The commercial rights of land was valued at Rs 24,000 crore with a potential earning capacity according to its own estimates of Rs 1,63,557 crore. So an existing airport is given to a private party for a song and that too for 60 years. This is a classic example of how with public money national assets are privatised and benefits go out of public domain.


In the case of coal blocks even the bank guarantees worth Rs 311.81 crore were not encashed. The CAG notes that the Coal Ministry accepted in February 2012 that there were no guidelines in place for calculation of amount for encashment of bank guarantee. With clout and manipulation, if national assets are acquired virtually there is no accountability on the part of the allottees. This is the serious question the nation needs to address.


The CAG has estimated the financial benefit that will accrue to the ultra mega power project (UMPP) developer on the basis of comparison of tariff of Sasan project with that of Chitrangi (the third coal block). The overall financial benefit to Reliance Power due to impact of difference in tariff works out Rs 29,033 crore with a net present value of Rs 11,852 crore, the report said.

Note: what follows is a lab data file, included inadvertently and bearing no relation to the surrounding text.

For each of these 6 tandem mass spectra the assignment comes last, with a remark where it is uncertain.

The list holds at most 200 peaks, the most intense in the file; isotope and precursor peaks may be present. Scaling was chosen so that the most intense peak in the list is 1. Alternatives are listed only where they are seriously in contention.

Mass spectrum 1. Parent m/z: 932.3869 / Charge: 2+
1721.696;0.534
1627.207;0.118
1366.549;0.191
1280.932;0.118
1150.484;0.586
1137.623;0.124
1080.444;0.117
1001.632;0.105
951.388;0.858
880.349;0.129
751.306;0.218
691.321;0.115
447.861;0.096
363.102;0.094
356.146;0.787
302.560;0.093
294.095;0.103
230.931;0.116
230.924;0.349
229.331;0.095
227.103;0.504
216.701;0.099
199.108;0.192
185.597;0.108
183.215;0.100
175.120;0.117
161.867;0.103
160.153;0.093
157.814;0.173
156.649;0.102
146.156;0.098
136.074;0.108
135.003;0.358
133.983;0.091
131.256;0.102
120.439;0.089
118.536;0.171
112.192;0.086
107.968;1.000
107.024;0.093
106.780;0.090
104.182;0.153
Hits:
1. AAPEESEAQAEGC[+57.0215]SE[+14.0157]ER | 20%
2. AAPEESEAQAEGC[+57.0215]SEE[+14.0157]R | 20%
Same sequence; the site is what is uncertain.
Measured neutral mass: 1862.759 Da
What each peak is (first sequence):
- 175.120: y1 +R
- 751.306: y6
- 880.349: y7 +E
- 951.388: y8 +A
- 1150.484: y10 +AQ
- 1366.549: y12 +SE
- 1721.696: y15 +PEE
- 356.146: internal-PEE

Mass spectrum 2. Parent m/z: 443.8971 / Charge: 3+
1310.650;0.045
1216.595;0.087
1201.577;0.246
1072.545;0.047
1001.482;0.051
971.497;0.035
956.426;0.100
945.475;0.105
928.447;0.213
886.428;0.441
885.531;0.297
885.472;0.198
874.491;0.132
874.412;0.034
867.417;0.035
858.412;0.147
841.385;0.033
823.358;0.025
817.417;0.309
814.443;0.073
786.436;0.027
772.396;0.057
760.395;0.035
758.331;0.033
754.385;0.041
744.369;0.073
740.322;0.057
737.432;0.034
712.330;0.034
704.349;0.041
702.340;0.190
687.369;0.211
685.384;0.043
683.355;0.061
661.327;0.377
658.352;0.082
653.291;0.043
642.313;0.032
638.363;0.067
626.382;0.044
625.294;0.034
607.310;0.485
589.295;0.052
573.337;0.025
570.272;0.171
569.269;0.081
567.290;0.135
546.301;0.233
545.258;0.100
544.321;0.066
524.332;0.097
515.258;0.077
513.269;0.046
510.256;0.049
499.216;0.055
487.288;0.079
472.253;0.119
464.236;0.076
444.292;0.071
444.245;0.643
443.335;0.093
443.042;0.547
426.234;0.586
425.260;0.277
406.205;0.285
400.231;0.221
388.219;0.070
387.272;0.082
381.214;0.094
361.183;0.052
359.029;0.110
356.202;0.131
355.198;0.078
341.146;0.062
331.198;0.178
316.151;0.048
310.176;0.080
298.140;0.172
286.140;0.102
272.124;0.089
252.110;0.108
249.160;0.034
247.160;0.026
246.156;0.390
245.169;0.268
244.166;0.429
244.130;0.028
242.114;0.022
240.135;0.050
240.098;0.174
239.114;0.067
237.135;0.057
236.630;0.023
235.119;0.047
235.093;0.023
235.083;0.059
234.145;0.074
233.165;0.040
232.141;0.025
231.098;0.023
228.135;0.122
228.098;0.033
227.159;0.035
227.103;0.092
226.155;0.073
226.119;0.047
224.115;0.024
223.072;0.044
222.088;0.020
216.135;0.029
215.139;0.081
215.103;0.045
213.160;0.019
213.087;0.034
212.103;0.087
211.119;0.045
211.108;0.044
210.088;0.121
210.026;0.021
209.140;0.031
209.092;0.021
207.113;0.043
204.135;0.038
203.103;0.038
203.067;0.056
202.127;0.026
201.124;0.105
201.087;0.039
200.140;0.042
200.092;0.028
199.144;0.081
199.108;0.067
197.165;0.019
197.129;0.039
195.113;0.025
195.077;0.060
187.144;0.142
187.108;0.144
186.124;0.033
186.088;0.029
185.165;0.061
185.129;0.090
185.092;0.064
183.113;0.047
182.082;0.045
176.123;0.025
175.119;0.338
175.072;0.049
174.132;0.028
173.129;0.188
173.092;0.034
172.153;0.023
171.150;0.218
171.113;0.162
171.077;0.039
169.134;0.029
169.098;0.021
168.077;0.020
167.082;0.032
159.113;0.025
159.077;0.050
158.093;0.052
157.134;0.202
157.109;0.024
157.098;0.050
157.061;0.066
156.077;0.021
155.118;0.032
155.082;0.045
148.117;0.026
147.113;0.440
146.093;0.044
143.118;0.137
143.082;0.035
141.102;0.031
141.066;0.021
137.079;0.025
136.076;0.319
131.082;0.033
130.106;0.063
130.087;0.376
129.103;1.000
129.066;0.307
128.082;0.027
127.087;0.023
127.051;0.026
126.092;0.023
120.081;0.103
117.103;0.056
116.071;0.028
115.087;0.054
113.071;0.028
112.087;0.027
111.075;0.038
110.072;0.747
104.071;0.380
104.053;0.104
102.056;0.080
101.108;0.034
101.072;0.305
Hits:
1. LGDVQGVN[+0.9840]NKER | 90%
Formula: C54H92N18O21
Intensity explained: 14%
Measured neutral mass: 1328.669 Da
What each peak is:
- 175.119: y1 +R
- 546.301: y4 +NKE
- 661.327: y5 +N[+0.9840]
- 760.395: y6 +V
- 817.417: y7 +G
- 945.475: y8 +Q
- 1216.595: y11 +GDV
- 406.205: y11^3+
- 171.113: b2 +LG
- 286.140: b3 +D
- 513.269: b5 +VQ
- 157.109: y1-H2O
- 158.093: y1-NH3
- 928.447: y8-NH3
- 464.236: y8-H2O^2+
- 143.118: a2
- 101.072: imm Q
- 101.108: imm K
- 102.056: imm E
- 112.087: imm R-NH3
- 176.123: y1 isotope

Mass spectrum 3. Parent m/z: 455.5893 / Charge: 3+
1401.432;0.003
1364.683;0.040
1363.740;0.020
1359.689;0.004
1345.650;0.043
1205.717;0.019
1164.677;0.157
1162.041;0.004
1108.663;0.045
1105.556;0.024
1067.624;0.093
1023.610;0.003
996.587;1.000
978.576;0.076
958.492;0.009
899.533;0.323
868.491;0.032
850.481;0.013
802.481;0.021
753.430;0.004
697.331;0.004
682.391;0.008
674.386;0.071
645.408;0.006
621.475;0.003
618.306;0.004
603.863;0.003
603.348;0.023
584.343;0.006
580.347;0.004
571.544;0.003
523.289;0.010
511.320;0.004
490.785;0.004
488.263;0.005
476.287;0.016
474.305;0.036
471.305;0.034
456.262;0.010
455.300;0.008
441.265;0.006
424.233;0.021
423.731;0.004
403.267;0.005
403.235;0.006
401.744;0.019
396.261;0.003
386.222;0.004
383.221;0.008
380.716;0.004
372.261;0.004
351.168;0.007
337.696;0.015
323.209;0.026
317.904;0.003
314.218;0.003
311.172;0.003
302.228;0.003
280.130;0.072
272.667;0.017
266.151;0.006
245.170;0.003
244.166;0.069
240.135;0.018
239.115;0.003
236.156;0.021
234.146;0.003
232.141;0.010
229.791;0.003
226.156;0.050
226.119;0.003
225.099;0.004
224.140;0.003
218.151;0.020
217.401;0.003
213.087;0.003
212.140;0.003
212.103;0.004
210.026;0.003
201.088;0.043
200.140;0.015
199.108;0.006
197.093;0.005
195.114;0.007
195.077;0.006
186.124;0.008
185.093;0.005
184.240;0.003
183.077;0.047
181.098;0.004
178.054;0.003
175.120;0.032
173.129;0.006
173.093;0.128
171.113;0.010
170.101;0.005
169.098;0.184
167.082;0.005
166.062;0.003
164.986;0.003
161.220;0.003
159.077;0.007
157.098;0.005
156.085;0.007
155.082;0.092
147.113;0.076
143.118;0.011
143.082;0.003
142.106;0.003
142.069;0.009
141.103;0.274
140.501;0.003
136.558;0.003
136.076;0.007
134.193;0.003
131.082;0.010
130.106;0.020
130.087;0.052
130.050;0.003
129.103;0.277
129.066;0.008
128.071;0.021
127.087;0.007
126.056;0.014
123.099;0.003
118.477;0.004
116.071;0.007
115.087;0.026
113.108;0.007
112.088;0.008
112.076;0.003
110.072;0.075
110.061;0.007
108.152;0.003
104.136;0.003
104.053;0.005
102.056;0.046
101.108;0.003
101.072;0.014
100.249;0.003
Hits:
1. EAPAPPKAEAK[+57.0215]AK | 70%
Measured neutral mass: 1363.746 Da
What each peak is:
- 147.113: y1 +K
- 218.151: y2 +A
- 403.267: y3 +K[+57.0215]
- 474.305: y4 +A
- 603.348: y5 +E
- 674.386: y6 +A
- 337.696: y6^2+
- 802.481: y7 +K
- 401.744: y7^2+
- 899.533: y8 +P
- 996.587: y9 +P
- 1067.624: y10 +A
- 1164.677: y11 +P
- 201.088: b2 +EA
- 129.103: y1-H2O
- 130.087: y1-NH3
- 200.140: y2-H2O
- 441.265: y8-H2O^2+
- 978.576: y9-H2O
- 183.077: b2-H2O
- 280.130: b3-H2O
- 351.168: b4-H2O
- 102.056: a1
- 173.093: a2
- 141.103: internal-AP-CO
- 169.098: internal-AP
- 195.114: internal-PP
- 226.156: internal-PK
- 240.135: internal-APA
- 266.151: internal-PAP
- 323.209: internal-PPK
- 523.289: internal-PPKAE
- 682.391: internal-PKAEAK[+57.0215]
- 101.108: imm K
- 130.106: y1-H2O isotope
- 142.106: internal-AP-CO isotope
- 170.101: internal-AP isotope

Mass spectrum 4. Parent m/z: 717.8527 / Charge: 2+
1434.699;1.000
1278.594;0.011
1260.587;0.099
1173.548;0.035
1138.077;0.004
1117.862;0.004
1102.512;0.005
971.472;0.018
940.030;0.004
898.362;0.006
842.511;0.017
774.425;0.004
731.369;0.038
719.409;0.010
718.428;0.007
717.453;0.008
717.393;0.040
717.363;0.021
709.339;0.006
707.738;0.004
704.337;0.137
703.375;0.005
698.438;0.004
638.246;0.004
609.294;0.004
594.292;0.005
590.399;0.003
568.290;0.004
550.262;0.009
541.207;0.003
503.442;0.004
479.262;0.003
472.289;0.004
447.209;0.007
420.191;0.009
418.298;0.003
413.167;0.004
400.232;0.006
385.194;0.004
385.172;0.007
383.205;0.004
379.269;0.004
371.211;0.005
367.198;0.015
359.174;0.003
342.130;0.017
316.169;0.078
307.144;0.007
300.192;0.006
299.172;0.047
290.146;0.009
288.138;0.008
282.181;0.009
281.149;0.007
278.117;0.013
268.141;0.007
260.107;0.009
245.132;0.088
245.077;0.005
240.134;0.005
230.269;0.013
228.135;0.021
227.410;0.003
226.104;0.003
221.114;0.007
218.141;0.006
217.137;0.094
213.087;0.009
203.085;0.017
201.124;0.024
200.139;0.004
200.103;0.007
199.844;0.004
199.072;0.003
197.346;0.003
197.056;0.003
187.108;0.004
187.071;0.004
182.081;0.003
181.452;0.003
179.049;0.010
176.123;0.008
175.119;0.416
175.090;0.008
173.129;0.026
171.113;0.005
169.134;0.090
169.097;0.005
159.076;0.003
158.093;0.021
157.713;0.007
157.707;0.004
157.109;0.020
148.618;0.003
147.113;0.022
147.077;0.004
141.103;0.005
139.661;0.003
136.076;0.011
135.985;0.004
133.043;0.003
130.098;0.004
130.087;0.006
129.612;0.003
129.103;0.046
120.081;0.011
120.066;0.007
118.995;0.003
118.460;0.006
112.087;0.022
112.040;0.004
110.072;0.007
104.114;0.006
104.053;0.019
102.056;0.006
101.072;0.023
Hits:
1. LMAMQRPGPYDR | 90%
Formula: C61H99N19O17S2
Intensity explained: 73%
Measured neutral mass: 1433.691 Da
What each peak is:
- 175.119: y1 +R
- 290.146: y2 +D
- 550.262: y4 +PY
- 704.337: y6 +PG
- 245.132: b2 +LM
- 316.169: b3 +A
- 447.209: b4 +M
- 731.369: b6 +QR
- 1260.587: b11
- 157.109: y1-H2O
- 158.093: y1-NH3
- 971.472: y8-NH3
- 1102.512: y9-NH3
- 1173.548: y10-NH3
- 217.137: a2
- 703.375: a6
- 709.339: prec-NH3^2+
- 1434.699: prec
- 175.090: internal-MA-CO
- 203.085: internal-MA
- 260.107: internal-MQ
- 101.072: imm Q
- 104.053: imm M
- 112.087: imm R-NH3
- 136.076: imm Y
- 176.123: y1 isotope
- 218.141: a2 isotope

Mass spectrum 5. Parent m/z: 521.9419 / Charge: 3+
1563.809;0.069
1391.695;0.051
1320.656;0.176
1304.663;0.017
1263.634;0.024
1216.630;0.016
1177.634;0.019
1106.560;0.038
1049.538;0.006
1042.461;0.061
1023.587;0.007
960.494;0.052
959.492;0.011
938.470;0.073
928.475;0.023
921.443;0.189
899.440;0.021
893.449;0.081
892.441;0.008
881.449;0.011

This apart, the report further stated that that the allocation of the third coal block - Chhatrasal - must be checked to ensure fair play. Sasan UMPP was the first domestic, coal-based ultra mega power project. The post-bid concession of allowing RPL to use excess coal from Sasan project mines in its other projects “not only vitiated the bidding process but also resulted in undue benefit” to the Anil Ambani-led firm, it noted. The auditor questioned why a third mine was allocated to Sasan project by snatching it from state-owned NTPC, when it was not established that two previously earmarked mines would be insufficient to generate 3,960 MW of power.


In most cases, the figures of CAG are not in question. So the nation can accept that its estimates in coal block allocation too would be near reality. Importantly, it is not just the figures rocking everyone’s mind. It is the methodology of doling out public resources to powerful individuals or corporates that raises doubts over the efficacy of Private Public Partnership.


Extreme low investments – or virtually none - gigantic assets are being acquired. The CAG has stopped at questioning the methodology. It does not have purview beyond that. The nation has to look at this and take a call. It needs to dump the post-1991 “reforms” and look at the possibility of de-privatising all the resources let out to various players.


The nation simply cannot allow some to acquire extreme wealth and become super rich- that too without investment of virtually a penny. This calls for a serious debate and the nation needs to set a new course where such open loot could be stopped.—INFA


(Copyright, India News and  Feature Alliance)